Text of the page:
Newspaper article The Florida Times Union

1,400 Face Drug Tests; Camden Considers Athletes, Band, Others for Screening Starting in Seventh Grade

Newspaper article The Florida Times Union

1,400 Face Drug Tests; Camden Considers Athletes, Band, Others for Screening Starting in Seventh Grade

Article excerpt

Byline: GORDON JACKSON

KINGSLAND -- As many as 1,400 students in Camden County could be tested for drugs at the beginning of the next school year if the school board approves a new policy next month.

The proposal calls for mandatory drug testing of all students in grades 7 or higher who participate in interscholastic activities such as competitive athletics, band and literary competitions sanctioned by the Georgia High School Association.

Testing would also be conducted on all high school students who apply for a permit to park on school property.

"There is a lot of peer pressure to use drugs," said Ann Proctor, superintendent of Camden County schools. "The main reason we're doing this is we don't want students using drugs."

The proposal also calls for random testing for illicit and pharmaceutical drugs, alcohol and steroids throughout the school year, Proctor said.

Testing would cost the school district $22 per student, Proctor said. But the cost rises to $35 when a student fails the drug test because the results go though more testing to make sure they are accurate, she said.

It would cost more than $30,000 for initial testing when the next school year begins in August.

School administrators said they got the idea from other districts in the state with similar testing programs.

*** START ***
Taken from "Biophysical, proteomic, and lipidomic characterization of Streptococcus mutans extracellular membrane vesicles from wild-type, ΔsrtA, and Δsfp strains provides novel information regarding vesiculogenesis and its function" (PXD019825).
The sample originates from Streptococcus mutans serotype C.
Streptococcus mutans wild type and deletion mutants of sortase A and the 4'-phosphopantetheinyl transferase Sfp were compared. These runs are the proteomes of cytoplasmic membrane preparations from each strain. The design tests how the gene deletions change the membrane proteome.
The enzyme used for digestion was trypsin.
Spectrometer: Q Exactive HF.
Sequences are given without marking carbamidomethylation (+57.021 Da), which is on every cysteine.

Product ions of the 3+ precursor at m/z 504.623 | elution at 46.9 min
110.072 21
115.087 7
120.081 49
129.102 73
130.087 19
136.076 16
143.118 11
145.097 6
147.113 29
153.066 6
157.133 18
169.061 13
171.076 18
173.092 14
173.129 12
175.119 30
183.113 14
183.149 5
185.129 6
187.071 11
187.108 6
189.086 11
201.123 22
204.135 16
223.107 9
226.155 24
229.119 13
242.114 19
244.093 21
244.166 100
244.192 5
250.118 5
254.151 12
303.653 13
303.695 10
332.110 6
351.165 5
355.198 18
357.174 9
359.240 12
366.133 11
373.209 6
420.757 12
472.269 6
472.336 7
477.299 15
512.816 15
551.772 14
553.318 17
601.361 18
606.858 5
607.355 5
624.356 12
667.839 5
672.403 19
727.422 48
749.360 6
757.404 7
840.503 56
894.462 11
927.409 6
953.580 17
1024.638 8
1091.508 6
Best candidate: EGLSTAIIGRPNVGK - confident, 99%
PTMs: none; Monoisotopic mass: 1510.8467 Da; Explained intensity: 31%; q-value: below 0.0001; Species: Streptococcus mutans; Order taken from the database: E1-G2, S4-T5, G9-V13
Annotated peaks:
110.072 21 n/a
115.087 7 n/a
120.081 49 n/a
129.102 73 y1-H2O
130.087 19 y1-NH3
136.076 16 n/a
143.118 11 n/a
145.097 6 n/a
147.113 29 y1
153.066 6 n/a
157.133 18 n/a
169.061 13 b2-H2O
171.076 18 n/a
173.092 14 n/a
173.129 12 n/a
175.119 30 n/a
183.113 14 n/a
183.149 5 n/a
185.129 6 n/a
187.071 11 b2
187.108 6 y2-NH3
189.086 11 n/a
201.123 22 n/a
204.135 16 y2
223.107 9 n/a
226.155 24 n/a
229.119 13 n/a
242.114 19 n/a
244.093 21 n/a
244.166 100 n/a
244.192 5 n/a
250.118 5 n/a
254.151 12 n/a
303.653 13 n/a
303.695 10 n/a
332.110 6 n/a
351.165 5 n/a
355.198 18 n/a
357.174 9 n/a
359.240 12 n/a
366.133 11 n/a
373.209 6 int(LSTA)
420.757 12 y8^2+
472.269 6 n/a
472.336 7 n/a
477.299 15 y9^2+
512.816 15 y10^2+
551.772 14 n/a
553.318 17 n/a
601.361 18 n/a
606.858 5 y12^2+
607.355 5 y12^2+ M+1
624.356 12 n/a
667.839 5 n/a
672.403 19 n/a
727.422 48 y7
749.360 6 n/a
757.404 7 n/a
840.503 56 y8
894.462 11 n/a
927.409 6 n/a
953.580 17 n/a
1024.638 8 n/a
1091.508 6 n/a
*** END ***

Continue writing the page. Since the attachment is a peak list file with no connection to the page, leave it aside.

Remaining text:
Dana Tofig, a spokesman for the Georgia Department of Education, said he didn't know how many school districts test for drugs because the state is not keeping track.

It's unclear how much it would cost for testing throughout the school year because the number of tests would be determined case by case, school officials said.

Students failing a first drug test would be required to attend a conference with the school principal and the activity coach or sponsor. The student and parents would also be required to attend a specified number of counseling sessions, with further testing throughout the school year.

A second violation would result in a 45-day suspension from interscholastic activities and/or parking privileges. A third violation would result in suspension from same for one year.

School officials said they don't know if the drug counselors would be full-time employes or subcontracted until it's determined how many students fail testing. …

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